Kersen is scientifically known as Muntingia calabura. The Latin name of this plant comes from the name of a Dutch botanist named Abraham Munting (1626 - 1683). First described as Muntingia calabura in Jamaica by Linnaeus in 1753, the name was a tribute to Abraham Munting's services in the field of botany (Areces-Berazain).
Kersen is popularly known in English as Jamaican cherry, cotton candy berry or Panama berry. Meanwhile, in Spain this plant is known as capuli or cereza, calabura in Brazil, bird cherry in Australia, buah ceri in Singapore and kerukup siam in Malaysia.
Kersen or Jamaican cherry originates from the South American region, especially in countries with tropical climates such as southern Mexico, Belize, Costa Rica, Salvador, Guatemala and Peru.
First planted in Ceylon around 1912. Some cherry trees were also introduced to Hawaii by the United States Department of Agriculture in 1922 (Morton).
A report states that this plant was brought from Mexico to the Philippines at the end of the 19th century AD and then to Thailand, before coming to Peninsular Malaysia and Singapore in 1895, then to Indonesia (Areces-Berazain). Green bats and pigeons are considered to be the main cause of the presence of cherries in empty land on the island of Kalimantan.
Its distribution in Southeast Asian countries with its growth and ability to adapt well makes this plant popular and easy to find in Southeast Asia, so many people think that this plant is native to the Southeast Asian region.
Jamaican cherry is a small evergreen tree that can grow quickly. Its height can reach up to 8 to 13 meters with a distribution in lowland areas with humid tropical climates.
The tree can grow freely and regenerate quickly in most soils, including alkaline and saline soils. Can tolerate drought, shade, and weeds until it grows well in the soil. The maximum lifespan of the tree is estimated to be around 30 years. In general, the tree is quite shady so it can be used as shade for livestock.
The stem is brown with white lines and a rough surface. Meanwhile, the leaves are oval, elliptical, pointed, and green with serrated edges.
The fruit is small with a diameter of around 0.7 to 1.3 cm containing seeds buried in the flesh with a soft texture. It is green when immature and red when ripe and tastes sweet. Apart from being eaten by humans, the fruit is also often eaten by birds and other wildlife.
The fruits are sold in Mexican markets. In Brazil, they are considered too small to be of commercial value but it is recommended that they be planted on riverbanks so that the abundant flowers and fruit falling into the water can act as bait, attracting fish for the benefit of fishermen (Morton).
Jamaican Cherry as an Invasive Plant
The popularity of Jamaican cherries is said to be declining due to their aggressive invasive nature. This happens because it grows quickly and relatively freely in many soil conditions, especially through dispersal by birds and bats through seeds which then germinate (Areces-Berazain). Birds and bats that eat the fruit also pollute the surrounding environment.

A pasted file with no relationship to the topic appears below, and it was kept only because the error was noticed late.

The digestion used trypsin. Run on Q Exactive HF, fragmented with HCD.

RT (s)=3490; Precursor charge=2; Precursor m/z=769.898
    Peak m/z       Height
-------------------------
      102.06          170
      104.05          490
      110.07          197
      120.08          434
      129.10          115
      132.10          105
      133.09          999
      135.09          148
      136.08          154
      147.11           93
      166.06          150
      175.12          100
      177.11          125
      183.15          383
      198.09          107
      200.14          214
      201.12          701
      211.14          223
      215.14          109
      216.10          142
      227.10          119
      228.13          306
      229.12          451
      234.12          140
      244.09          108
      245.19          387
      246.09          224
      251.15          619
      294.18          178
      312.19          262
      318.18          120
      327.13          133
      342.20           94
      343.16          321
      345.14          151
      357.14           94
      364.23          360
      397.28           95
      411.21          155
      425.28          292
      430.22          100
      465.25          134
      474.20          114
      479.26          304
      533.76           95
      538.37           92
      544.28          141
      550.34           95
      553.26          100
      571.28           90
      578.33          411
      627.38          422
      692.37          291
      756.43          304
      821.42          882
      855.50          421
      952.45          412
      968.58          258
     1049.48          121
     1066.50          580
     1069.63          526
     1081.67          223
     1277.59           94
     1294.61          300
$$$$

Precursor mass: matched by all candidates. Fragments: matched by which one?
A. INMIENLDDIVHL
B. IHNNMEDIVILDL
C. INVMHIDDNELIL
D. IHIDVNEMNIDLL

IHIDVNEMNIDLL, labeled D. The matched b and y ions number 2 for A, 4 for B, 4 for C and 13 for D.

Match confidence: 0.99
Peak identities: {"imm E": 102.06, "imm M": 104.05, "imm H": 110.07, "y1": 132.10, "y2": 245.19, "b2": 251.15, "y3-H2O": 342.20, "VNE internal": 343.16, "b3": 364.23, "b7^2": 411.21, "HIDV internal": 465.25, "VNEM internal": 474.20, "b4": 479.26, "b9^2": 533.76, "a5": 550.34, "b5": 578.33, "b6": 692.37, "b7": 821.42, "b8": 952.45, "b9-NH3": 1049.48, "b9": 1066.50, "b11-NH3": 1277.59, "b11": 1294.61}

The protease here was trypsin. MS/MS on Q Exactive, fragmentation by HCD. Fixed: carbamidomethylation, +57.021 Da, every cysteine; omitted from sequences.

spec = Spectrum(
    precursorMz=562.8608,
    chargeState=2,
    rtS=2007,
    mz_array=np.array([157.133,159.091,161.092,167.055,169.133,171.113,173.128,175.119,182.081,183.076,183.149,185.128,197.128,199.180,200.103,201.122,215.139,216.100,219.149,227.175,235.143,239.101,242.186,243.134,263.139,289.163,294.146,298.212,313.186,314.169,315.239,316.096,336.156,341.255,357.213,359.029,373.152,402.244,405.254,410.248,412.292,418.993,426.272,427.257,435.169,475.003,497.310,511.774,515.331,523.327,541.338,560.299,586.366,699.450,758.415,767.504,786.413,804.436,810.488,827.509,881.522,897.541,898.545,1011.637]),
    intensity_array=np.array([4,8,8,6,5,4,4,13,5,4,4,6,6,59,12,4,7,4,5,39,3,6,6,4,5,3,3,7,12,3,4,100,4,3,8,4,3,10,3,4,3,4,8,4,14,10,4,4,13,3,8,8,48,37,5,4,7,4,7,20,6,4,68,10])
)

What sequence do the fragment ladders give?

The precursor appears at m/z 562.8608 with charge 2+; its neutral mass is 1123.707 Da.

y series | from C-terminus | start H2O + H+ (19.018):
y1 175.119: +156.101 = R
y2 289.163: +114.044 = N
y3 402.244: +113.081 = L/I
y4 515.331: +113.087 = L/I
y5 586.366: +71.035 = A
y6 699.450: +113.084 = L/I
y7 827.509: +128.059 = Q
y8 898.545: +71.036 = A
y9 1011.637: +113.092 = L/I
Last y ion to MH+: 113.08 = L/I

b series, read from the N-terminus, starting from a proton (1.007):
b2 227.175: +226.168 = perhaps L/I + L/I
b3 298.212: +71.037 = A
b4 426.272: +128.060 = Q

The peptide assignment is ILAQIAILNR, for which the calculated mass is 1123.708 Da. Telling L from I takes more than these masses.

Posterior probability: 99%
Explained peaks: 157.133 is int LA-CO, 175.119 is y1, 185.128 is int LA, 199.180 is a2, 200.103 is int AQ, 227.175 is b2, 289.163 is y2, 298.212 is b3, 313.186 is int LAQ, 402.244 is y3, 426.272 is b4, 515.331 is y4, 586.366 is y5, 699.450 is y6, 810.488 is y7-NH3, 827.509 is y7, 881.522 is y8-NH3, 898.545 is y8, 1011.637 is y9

In Malaya, the tree is considered a nuisance in home gardens because fruit bats eat the fruit and then spend the day under the eaves of houses and damage verandas and terraces with their pink, seed-like droppings.
Benefits of Jamaican Cherry for Health
Jamaican cherry leaves are said to contain flavonoids, saponins, tannins, alkaloids, triterpenoids, glycosides, anthraquinones, phenols, water, protein, fat, carbohydrates, fiber, ash, calcium, phosphorus, iron, carotene, tianine, ribofalin, niacin, and vitamin C content. Through the lore of content in the leaves and by the traditional beliefs, Jamaican cherry is widely used as a medicine to reduce fever, as gout medicine, as cough medicine, as medicine to lower blood sugar levels or diabetes, and as a natural antiseptic.
Many studies have been conducted to prove that cherry tree leaves can help with diabetes. These include those carried out by Herawati at Sahid University Surakarta through a journal published in 2021 using the method of boiling Jamaican cherry leaves and through the research carried out by Nur Khaleeda Zulaikha Zolkeflee at Universiti Putra Malaysia which was published in 2022 using the drying extraction method. The results have established an initial step towards the development of cherry leaf extract or M. calabura or Jamaican cherry as a potential source of bioactive compounds for the treatment of diabetes.
Meanwhile, traditionally, the flowers are used as an antiseptic and to treat stomach cramps and spasms. Also used to relieve headaches, flu symptoms, and colds. Pharmacology through testing the content of compounds found in Jamaican cherry fruit also supports traditional medicine in its use for controlling pain, inflammatory diseases and as an antioxidant agent (Preethi et al.).